Borrowing on the likes of credit cards and overdrafts will rise by £5,000 a household in the next five years, according to Labour analysis that the party says shows the fragility of national economic health.
Analysis of statistics in the November economic outlook produced by the government’s Office for Budget Responsibility shows that unsecured debt, also covering many car loans, is forecast to rise £154bn by 2028, the party said.
This would be an increase from 29.1% of disposable income in 2022 to 38.6%, amounting to an average of £5,445 for each household.
Such an increase in this type of debt, which covers any money owed that is not tied to an asset, also covering unpaid utility bills, is seen as an indicator of stretched personal finances, with a potential knock-on effect for spending and growth, particularly in the longer term.
In a report this month, the New Economics Foundation said that by the end of the current parliament next year, 30 million people in the UK would be unable to afford what the public considers to be a decent standard of living, a result of rising prices, below-inflation increases in earnings and increases in unemployment.
Darren Jones, Labour’s shadow chief secretary to the Treasury, said: “When people are spending more of their income to service debt, it damages their quality of life, limits their potential and takes more money out of our local economies.
“Rishi Sunak promised to cut debt, but the national debt has hit record levels, surpassing £2tn for the first time ever. Under the last Labour government disposable income rose by more than 40%, or £11,000 per person, and Labour has a plan to keep more money in working families’ pockets.”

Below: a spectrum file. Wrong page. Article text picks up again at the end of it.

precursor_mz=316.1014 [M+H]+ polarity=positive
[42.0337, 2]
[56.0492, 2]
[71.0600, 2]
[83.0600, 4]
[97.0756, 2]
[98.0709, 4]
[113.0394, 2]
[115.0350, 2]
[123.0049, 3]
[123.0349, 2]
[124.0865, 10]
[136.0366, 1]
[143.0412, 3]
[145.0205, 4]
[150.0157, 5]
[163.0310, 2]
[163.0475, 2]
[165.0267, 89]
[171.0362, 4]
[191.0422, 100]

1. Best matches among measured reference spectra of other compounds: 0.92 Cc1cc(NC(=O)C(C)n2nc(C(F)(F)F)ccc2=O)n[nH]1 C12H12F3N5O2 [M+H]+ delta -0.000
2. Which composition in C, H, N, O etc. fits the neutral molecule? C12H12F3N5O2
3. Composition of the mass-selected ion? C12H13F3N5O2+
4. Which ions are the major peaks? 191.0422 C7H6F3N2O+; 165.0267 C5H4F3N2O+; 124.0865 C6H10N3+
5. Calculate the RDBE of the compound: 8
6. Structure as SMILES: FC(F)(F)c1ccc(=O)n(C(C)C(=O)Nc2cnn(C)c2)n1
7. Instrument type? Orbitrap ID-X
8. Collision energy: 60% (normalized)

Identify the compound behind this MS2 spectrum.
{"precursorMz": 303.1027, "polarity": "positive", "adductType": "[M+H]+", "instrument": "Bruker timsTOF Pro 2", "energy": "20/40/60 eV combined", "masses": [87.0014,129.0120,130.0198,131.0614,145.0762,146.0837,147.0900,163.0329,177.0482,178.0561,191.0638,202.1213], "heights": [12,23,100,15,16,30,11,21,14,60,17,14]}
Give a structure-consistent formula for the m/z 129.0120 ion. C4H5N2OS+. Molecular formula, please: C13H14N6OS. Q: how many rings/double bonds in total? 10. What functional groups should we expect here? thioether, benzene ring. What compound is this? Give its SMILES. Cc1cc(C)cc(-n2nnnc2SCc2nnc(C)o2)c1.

Answering questions from senior MPs on parliament’s liaison committee on Tuesday, Rishi Sunak declined to say if he stood by an earlier prediction he had made that food bank use would start falling by the time of the next election.
Asked separately if he ever lay awake at night “worrying about the level of economic inequality in our country”, Sunak replied, “No,” arguing that progress was being made.
A government spokesperson said: “Inflation falling to its lowest level in two years offers some relief to families ahead of Christmas but prices are still rising too quickly, which is why we have put in place one of the largest cost of living support packages anywhere in Europe worth on average £3,700 per household.
“We are also supporting low paid workers with a record increase in the national living wage and cutting taxes so that people can keep more of what they earn as well as investing £90m to fund free debt advice in England.”